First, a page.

Busan 2022 Review: NEXT SOHEE, Bae Doona Shines in July Jung's Memorable Slowburn
Good things come to those who wait, and so it is with Next Sohee, the blunt and powerful new film from director July Jung, which bowed at the Cannes Film Festival this spring, following eight years after her sensational debut, A Girl at My Door.
Teaming up once more with actress Bae Doona, Jung sets her sights on the systems and circumstances that contribute to workplace abuse, specifically young students who are taken advantage of by shady 'externship' programs.
Bad things, meanwhile, come in threes. High school student Sohee -- a splendid Kim Si-eun in her first major role -- is initially thrilled to be drafted into her school's 'externship' program, which places her in a job in a call center where she can earn her very first paycheck.
But after this auspicious start, Sohee's incipient life as a working adult unfolds into a quiet nightmare. Her promised salary incentives evaporate owing to arbitrary and endless fine print, an initially supportive superior cracks and kills himself, and Sohee's resultant recalcitrant attitude lands her in very hot water with her new boss.
All this is cause enough for her to take her own life, which she does on a grim and dismal day as she disappears into a nondescript watery grave. But that's only half the story in this arthouse investigative thriller that wears its naked fury on its sleeves.
The back half of the story is the investigation into Sohee's death. The cause of her demise is clear enough, but after her routine round of interviews, Detective Yoo-jin (Bae Doona) refuses to close the case as an open and shut suicide.
Partly driven by an unusual connection the two women share, a small flame ignites in Yoo-jin, as she seeks to uncover the abusive system that drove a youth like Sohee to end her life. As she steadily breaks her way through the system, only to find bigger walls, the flame within her magnifies into a blaze.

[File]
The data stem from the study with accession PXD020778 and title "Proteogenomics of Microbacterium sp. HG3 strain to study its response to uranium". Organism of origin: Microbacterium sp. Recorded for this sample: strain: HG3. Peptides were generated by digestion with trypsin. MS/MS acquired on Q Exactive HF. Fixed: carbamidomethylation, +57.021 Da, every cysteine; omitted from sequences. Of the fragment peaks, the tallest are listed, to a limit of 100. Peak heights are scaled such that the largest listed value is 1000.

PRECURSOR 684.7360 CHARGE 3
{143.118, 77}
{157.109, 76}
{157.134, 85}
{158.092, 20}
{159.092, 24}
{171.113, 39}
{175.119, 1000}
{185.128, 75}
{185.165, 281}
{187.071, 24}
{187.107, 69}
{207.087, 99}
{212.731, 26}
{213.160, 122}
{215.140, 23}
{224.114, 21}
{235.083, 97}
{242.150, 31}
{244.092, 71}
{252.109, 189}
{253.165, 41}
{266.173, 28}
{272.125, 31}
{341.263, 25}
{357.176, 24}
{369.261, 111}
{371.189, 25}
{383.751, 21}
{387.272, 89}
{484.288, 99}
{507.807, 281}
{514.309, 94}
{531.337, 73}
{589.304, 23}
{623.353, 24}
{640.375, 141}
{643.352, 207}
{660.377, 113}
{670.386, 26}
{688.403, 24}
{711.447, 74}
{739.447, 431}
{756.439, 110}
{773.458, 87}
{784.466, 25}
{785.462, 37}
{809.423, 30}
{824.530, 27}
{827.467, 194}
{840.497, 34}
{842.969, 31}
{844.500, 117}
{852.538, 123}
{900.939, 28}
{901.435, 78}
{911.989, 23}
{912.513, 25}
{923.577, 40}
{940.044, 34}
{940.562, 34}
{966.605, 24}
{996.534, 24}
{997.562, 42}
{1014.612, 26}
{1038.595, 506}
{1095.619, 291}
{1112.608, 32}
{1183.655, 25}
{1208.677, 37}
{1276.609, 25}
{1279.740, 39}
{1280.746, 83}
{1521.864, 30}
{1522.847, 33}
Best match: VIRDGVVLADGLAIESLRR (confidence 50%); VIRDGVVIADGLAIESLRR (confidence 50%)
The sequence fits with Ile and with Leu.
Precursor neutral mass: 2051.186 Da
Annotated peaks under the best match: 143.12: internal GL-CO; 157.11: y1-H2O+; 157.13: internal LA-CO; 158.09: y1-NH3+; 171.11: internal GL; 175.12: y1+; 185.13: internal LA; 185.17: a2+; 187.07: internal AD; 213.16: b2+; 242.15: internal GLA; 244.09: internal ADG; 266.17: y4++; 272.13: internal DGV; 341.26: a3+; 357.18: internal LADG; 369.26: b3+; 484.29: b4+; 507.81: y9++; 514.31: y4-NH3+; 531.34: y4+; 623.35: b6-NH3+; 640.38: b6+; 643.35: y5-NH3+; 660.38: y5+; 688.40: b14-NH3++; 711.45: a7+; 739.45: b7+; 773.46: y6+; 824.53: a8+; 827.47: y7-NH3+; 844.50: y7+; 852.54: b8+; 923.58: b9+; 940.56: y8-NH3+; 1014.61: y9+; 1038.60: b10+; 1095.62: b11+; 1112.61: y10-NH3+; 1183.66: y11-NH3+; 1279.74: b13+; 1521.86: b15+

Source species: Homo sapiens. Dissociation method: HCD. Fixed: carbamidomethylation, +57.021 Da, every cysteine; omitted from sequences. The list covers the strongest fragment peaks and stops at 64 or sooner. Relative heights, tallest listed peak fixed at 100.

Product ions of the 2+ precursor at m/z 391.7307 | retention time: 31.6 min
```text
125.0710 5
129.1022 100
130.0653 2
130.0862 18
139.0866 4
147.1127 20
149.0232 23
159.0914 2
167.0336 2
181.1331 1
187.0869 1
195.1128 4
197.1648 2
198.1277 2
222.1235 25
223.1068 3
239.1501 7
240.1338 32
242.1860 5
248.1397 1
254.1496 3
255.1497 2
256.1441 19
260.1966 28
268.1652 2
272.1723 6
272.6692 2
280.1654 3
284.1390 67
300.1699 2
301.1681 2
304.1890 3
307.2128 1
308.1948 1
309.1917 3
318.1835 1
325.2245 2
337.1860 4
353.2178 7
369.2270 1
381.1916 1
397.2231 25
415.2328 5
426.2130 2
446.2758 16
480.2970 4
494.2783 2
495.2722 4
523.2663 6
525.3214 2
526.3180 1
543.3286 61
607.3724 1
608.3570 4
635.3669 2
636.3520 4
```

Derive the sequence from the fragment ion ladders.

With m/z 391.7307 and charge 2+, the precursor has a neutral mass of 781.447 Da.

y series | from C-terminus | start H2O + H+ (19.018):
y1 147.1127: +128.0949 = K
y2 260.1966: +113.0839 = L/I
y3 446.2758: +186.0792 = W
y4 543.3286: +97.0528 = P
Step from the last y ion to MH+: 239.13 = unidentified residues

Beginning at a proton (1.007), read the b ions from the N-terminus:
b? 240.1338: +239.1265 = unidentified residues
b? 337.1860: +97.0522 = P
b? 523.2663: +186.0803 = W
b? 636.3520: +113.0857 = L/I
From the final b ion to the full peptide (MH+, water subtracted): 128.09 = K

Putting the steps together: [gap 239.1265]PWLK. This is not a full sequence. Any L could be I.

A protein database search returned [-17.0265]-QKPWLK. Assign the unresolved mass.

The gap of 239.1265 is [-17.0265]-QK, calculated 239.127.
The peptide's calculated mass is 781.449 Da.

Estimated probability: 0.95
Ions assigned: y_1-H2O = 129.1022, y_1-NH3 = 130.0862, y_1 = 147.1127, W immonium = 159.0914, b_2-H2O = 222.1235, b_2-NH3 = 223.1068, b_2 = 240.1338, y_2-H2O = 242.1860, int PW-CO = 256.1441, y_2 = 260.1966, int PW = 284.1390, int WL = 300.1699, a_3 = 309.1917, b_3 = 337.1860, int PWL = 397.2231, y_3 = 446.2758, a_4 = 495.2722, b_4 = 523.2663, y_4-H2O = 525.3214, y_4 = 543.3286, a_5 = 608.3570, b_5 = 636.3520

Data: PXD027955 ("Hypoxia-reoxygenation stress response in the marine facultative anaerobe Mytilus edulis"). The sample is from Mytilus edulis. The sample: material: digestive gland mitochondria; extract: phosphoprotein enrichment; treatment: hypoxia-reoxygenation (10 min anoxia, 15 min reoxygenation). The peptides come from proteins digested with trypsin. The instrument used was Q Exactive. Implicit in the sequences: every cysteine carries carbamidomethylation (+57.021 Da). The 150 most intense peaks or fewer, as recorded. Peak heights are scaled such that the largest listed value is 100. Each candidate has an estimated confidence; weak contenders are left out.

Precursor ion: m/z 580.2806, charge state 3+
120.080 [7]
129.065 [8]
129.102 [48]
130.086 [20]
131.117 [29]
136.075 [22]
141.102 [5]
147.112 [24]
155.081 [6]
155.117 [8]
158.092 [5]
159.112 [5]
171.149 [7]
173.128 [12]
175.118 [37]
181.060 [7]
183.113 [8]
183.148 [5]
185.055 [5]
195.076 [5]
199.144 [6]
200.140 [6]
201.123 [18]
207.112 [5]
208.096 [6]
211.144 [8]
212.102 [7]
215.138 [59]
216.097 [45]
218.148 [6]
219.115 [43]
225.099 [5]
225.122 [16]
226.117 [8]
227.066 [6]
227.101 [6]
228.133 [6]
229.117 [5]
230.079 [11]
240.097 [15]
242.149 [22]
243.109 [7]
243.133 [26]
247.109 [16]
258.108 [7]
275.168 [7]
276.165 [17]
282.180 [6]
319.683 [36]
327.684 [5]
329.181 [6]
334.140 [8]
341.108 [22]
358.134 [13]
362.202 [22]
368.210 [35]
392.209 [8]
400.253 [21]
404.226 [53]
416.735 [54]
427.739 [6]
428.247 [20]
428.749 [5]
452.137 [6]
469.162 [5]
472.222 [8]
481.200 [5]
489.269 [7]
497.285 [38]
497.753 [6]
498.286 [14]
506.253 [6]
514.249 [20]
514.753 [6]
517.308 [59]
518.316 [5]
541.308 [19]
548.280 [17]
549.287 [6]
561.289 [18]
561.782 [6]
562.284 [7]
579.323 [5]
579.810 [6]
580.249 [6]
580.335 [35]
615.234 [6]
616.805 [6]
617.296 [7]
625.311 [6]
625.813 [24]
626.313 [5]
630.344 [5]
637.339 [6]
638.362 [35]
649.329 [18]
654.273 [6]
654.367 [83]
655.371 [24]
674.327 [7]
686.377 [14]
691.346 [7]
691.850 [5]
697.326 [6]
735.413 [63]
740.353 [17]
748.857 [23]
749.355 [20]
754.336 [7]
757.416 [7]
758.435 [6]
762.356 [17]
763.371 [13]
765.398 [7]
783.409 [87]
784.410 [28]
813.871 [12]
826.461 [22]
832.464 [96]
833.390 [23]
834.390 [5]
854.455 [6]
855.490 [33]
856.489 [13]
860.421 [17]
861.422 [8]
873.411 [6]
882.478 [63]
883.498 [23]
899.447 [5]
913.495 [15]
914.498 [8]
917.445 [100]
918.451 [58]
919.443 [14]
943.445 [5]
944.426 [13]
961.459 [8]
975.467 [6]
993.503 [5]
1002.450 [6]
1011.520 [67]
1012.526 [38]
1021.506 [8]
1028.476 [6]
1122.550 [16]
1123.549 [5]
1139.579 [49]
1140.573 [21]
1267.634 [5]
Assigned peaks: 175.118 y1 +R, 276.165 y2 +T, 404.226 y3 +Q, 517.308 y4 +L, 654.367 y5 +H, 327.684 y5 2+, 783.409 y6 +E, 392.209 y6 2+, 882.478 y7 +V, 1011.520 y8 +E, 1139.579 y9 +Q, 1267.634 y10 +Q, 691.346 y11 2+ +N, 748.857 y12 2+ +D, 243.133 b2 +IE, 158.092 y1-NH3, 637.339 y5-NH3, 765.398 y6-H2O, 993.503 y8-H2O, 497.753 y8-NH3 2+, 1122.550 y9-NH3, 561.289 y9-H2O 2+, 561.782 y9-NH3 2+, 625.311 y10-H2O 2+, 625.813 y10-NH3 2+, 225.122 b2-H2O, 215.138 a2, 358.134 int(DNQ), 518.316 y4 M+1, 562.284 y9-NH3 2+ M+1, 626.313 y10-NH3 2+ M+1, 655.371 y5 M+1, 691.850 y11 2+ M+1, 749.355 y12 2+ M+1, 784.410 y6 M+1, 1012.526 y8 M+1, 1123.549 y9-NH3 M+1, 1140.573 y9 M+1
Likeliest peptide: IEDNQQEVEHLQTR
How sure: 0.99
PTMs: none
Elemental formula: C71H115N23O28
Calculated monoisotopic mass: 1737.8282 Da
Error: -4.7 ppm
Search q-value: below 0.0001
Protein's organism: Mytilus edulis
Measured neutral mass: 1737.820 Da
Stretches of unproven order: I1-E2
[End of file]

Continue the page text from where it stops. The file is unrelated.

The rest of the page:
Next Sohee may be Jung's second film, but it's the first one where we feel she's in complete control, as her debut was notably produced by acclaimed Burning filmmaker Lee Chang-dong, whose presence could be felt in the finished product.
Along with Lee, gone is the previous film's polish and sensuality. In their stead remains a darker and more sprawling picture, with a forceful voice driving towards an aim in a precisely structured script.
The front and back sections of the film, with their different protagonists but otherwise similar supporting cast, complement each other well. Yoo-jin's investigation retraces Sohee's steps earlier in the film, and as our anger for her predicament is revived, we see our own feelings reflected in the detective, as she steadily loses her cool.
The element that does remain the same between the films is lead actress Bae Doona, once again playing a conflicted police officer -- incidentally a role she also played in Hirokazu Koreeda's Broker, the other film of hers that bowed at the Cannes Film Festival this year.
With a world-weariness in her eyes, Bae's Yoo-jin guides us through the twisted iniquities of local bureaucracy, slaloming through hampered hands and small-minded sycophants, all slaves to a hierarchical and patriarchal beast so broad and entrenched that it can welcome no change.
Despite their similar jobs and investigations, Yoo-jin and A Girl at My Door's Young-nam are very different creations, and both stand out as high-points in Bae's career.
There is no single villain in Next Sohee and consequently, Yoo-jin's investigation doesn't wind to a typically cathartic conclusion. To do so would be a betrayal of the story that's been told until then. This does mean that the film requires patience, if the 139 minute running didn't already make that clear, but after steadily ramping up its bleak story, this slowburn delivers in spades.